Thursday, August 04, 2011

Journalism, salt and ethics.

First, some background.

In early July, the well respected Cochrane Review folks put out a piece on dietary salt reduction and cardiovascular disease. Their review basically had three non-overlapping and somewhat contradictory conclusions. The first (gleaned from their plain language summary) was,

"Cutting down on the amount of salt has no clear benefits in terms of likelihood of dying or experiencing cardiovascular disease"
The second was,
"Our findings are consistent with the belief that salt reduction is beneficial in normotensive and hypertensive people"
While the third was,
"The challenge for clinical and public health practice is to find more effective interventions for reducing salt intake that are both practicable and inexpensive"
The media pretty much only reported on that first bit, with headlines screaming, "It's Time to End the War on Salt", "Review says salt not responsible for heart attacks", "Study Denies Any Link between Sodium Intake and Heart Risk", and "Now salt is safe to eat — Health fascists proved wrong after lecturing us all for years".

I blogged about how it seemed to me, many of the journalists who wrote about the Cochrane Review, must not have bothered reading it, given the message it contained, truly wasn't the message they conveyed. Of course I'm just some doc with a blog, and admittedly, I'm not a statistician, nor am I a hypertension researcher, maybe I misread something?

Well, Drs. Feng J. He and Graham A MacGregor are hypertension researchers (and certainly their likely confirmation bias' are that salt's bad), and they decided to pen a commentary on the Cochrane Review that was published this past week in the Lancet.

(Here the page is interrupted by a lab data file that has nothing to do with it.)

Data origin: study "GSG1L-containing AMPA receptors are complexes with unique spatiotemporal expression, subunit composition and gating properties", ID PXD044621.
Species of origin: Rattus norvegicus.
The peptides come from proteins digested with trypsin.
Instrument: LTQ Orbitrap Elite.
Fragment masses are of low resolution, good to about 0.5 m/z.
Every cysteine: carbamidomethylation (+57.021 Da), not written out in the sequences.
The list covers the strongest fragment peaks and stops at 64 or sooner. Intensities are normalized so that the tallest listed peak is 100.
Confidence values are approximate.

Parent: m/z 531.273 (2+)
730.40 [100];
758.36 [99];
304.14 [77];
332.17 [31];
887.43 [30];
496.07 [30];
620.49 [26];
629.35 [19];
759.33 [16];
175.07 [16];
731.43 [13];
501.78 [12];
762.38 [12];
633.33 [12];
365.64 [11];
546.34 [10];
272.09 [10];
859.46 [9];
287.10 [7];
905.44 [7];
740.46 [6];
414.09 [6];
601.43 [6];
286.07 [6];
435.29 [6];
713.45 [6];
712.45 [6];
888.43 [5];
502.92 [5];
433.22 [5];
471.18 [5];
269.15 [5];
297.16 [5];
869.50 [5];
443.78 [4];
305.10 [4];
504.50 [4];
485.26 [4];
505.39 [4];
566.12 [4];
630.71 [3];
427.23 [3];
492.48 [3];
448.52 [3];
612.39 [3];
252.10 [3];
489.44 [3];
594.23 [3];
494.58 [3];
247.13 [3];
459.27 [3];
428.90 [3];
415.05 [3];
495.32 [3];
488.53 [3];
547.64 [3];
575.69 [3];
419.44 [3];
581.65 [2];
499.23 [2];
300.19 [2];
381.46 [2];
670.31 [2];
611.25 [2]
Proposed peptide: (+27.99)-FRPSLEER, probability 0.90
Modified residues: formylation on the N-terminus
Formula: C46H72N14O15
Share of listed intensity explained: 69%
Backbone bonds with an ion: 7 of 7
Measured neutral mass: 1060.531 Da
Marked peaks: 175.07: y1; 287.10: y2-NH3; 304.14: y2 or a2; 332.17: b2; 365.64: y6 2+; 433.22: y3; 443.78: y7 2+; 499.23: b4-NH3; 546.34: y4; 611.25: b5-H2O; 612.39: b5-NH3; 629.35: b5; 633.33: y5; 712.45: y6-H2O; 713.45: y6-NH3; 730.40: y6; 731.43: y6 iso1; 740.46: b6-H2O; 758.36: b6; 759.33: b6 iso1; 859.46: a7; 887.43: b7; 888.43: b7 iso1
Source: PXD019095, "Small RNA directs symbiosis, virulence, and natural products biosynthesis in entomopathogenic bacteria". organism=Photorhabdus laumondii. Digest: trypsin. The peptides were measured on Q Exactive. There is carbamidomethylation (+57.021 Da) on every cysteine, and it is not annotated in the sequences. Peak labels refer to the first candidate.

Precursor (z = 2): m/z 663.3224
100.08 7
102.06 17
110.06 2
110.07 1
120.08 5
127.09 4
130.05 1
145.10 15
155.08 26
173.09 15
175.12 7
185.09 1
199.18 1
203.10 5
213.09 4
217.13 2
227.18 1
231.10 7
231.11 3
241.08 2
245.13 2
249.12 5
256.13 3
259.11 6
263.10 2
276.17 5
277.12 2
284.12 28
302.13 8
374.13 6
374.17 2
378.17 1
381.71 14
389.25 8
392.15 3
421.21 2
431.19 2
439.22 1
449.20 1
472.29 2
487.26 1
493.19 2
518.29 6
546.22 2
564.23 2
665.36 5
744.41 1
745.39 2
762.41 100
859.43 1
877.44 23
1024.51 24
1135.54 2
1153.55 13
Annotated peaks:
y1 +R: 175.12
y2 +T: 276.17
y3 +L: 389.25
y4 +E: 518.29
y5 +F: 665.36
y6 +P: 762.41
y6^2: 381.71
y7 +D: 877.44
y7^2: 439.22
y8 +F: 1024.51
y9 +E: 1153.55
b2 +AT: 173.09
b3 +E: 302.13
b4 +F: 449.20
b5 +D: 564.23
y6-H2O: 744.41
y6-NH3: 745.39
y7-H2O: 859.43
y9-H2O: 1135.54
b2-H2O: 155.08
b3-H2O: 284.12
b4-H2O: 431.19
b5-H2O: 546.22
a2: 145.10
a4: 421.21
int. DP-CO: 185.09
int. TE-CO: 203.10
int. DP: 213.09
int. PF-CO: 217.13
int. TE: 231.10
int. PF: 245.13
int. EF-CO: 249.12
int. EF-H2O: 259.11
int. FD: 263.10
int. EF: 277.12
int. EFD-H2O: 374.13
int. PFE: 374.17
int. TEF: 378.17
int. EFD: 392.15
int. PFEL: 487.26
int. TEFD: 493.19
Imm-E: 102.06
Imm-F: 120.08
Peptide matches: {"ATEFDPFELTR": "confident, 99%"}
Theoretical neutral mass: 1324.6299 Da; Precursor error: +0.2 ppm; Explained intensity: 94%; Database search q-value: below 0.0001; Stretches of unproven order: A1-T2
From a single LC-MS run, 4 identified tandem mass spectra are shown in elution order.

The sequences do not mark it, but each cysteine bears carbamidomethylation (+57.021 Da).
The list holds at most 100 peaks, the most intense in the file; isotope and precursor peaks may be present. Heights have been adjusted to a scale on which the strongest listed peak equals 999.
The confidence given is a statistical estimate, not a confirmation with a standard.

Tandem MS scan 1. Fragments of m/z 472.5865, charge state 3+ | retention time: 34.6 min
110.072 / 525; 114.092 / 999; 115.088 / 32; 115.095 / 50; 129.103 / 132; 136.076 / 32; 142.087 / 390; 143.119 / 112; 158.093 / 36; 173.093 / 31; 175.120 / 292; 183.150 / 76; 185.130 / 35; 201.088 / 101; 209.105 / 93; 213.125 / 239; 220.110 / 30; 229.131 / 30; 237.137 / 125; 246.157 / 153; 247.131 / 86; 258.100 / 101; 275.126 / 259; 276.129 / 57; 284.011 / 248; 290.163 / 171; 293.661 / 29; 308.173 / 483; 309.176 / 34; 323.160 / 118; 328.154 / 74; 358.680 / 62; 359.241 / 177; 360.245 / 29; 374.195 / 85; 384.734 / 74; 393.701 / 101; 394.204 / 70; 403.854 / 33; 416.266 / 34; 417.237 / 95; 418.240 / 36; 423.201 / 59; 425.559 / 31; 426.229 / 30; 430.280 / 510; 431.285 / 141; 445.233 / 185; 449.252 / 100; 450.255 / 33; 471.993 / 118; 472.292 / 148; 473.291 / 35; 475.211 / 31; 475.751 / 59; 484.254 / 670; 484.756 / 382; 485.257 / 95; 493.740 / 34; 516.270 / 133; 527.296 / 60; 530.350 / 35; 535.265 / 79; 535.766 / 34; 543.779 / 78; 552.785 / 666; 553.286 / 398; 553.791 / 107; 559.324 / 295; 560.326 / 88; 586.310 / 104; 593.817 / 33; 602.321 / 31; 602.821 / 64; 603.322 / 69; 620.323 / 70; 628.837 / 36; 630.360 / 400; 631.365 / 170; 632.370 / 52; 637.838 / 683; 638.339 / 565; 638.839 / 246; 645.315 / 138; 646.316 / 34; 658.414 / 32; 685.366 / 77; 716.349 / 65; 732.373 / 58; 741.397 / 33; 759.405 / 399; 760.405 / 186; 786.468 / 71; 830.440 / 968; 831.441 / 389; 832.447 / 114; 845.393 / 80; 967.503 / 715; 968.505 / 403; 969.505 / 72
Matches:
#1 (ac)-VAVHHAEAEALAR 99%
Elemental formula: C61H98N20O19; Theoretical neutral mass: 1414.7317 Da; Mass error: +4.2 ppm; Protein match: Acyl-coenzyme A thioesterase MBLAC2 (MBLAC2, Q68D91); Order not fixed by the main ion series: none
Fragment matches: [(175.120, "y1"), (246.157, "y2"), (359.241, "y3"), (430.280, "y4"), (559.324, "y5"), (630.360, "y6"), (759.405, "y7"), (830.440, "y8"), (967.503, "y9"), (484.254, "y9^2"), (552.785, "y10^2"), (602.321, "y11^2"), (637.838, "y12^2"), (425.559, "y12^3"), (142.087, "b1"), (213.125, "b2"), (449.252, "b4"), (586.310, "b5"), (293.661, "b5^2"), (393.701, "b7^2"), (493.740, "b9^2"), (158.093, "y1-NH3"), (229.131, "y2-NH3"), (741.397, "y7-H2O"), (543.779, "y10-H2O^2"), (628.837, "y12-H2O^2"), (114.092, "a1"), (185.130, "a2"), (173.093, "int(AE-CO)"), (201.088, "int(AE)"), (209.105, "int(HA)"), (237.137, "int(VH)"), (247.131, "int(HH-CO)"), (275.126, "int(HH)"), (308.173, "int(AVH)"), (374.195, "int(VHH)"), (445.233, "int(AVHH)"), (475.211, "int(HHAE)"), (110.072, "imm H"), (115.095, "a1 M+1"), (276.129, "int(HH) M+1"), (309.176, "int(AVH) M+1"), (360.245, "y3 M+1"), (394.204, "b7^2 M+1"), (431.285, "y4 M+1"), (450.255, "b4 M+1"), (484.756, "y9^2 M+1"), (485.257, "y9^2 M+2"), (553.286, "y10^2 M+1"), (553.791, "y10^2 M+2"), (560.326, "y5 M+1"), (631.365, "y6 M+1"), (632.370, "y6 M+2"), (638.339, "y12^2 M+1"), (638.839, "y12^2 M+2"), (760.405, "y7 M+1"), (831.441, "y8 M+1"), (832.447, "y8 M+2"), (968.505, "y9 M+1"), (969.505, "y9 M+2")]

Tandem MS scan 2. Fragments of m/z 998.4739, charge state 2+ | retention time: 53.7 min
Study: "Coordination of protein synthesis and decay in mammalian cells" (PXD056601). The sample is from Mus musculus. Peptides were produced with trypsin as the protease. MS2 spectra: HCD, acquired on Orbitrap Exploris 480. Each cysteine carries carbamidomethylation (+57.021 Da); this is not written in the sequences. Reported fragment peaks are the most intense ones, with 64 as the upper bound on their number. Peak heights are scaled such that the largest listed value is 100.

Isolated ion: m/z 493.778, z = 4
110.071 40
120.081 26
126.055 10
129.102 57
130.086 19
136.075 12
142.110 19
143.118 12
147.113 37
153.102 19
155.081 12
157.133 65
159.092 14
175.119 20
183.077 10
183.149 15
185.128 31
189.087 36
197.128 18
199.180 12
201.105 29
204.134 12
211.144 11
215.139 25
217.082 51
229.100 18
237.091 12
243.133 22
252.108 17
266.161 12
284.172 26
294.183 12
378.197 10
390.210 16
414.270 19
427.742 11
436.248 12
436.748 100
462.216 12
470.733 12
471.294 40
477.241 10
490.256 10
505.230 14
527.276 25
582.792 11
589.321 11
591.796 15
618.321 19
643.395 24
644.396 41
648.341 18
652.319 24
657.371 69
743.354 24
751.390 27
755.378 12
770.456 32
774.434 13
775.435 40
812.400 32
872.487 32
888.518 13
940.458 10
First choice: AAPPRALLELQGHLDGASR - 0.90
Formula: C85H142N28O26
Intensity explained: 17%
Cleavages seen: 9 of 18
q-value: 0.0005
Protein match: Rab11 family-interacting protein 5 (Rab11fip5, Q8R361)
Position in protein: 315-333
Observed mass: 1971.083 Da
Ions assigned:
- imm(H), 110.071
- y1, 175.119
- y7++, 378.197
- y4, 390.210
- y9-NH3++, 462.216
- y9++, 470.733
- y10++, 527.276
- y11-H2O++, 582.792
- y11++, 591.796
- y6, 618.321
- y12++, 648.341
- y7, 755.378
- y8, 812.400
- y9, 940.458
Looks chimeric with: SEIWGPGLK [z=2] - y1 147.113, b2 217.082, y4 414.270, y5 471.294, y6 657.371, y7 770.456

Summarizing their commentary - if you exclude the one paper in the Cochrane Review's analysis that was poorly designed (the one on patients with heart failure whose diuretic medications weren't adjusted when patients were placed on low-salt diets (a bad plan) which had negative outcomes for salt reduction), the remaining 6 papers, when combined to increase power, demonstrated a statistically significant reduction in cardiovascular events with salt reduction, and a non-statistically significant reduction in all cause mortality.

It's a very compelling little commentary, as confirmation bias or not, their arguments seem quite rational, and while it received some play in the press, it didn't receive near the same play as what seems to be the preferred new controversial narrative, that salt's no longer a worrisome thing.

So that leads me to my question, one I've posed before, is the ultimate responsibility of the journalist to the public, or to the press?

My idealism has me on the side of the public, but my cynicism (realism?) has me on the side of the press, knowing full well that telling the public what they want to hear will trump evidence more often than not.

Too bad too, think of the immense public health benefits of a unified press corps that preferentially reported science over hype, truth over contrarianism, and thoughtful discussion over grabby headlines.